Sunday, December 23, 2007

Starved for money

If you listen to Kozol of the land of Kozolnistan, schools are starved for money. On the other hand, money can flow quite freely as this extraordinary report in the Washington Post about D.C.'s school practices shows. It relates how a teacher on the verge of retirement founded an institute to promote Lucy Calkins' dubious theories, instantly got $2.9 million from the school system without a contract, and promptly gave herself a salary of $150,000 among other hugely wasteful activities. All out of love for children:

In spring 2005, Ford said, she was looking for ways to remain active in education after her retirement, scheduled for that summer. Ford said she, Kelly and two other women who had worked at Horace Mann decided to create a nonprofit group to spread enthusiasm for literacy training across D.C. schools. They incorporated the institute March 25 that year, and Ford became president and executive director. Her compensation, which started four months later, is listed as $150,000.
"It was a spontaneous initiative by four of us," Ford said. "We saw this as a huge moral obligation."
Calkins is the draw:

After receiving its funding, the Teachers Institute quickly sent a group of assistant superintendents to New York for training. In the years since, it has sent teachers to visit Calkins's programs and brought staff members from the program to visit District schools. It holds three-day training sessions and monthly study meetings for teachers and principals.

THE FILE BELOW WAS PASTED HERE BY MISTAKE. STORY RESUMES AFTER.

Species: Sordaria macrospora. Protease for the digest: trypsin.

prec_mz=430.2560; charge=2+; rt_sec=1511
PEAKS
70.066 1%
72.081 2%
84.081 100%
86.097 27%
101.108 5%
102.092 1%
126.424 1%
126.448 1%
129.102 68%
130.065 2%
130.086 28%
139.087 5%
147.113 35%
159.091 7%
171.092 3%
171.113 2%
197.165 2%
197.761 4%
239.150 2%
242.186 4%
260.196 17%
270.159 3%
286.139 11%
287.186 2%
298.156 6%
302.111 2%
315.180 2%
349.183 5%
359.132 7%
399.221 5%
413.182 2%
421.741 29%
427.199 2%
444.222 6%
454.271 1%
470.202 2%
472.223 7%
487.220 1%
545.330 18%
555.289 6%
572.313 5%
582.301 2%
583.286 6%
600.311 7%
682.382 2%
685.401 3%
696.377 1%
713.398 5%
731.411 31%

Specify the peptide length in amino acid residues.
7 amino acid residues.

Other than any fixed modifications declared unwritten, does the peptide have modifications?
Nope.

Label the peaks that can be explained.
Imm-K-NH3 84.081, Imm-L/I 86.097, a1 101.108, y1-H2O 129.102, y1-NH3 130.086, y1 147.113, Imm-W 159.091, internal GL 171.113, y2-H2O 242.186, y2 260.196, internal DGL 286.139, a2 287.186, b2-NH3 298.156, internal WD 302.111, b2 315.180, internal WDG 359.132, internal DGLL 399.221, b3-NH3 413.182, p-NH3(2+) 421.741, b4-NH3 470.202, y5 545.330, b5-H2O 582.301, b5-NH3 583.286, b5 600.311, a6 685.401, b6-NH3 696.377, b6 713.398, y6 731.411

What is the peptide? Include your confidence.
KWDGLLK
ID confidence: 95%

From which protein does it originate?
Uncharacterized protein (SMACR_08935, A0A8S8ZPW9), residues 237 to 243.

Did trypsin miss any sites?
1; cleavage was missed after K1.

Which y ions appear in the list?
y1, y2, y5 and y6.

The group has purchased thousands of children's books and provided schools with rugs for children to curl up on while reading.

More waste:

In September 2006, Kelly said, the institute rented a warehouse to store a "vast quantity" of excess books, supplies and electronics that the organization had bought with public funds and whose value Kelly estimated at $100,000.

An Internal Revenue Service filing shows that, for the year that ended in June, the organization spent more than $1 million on "professional development." Over two years, the institute reported spending $244,000 on computers and software, $357,000 on travel and $1.1 million on printing and publications.
In an initial interview, Ford estimated that the institute had 16 employees. Later, she said the number was actually two, explaining that the rest of her staff members were public school teachers detailed to assist the institute.
When The Washington Post questioned an IRS filing by the institute showing that it had spent $94,000 on the unpaid board of directors, an outside accountant for the group determined the number to be a mistake. The accountant, John T. Squire, said the group will file a corrected report to the IRS.
Ford referred many questions about spending and bookkeeping issues to her outside accountants, saying she prefers to keep her focus on the programs aimed at children. Time spent answering questions about finances, she said, detracts from the push to improve reading and writing.
"It is really hard to be diverted from the mission," Ford said. "The kids in the city are running out of time. I just want to do the work."
The kids are running out of time. They desperately need to be saved by Calkins.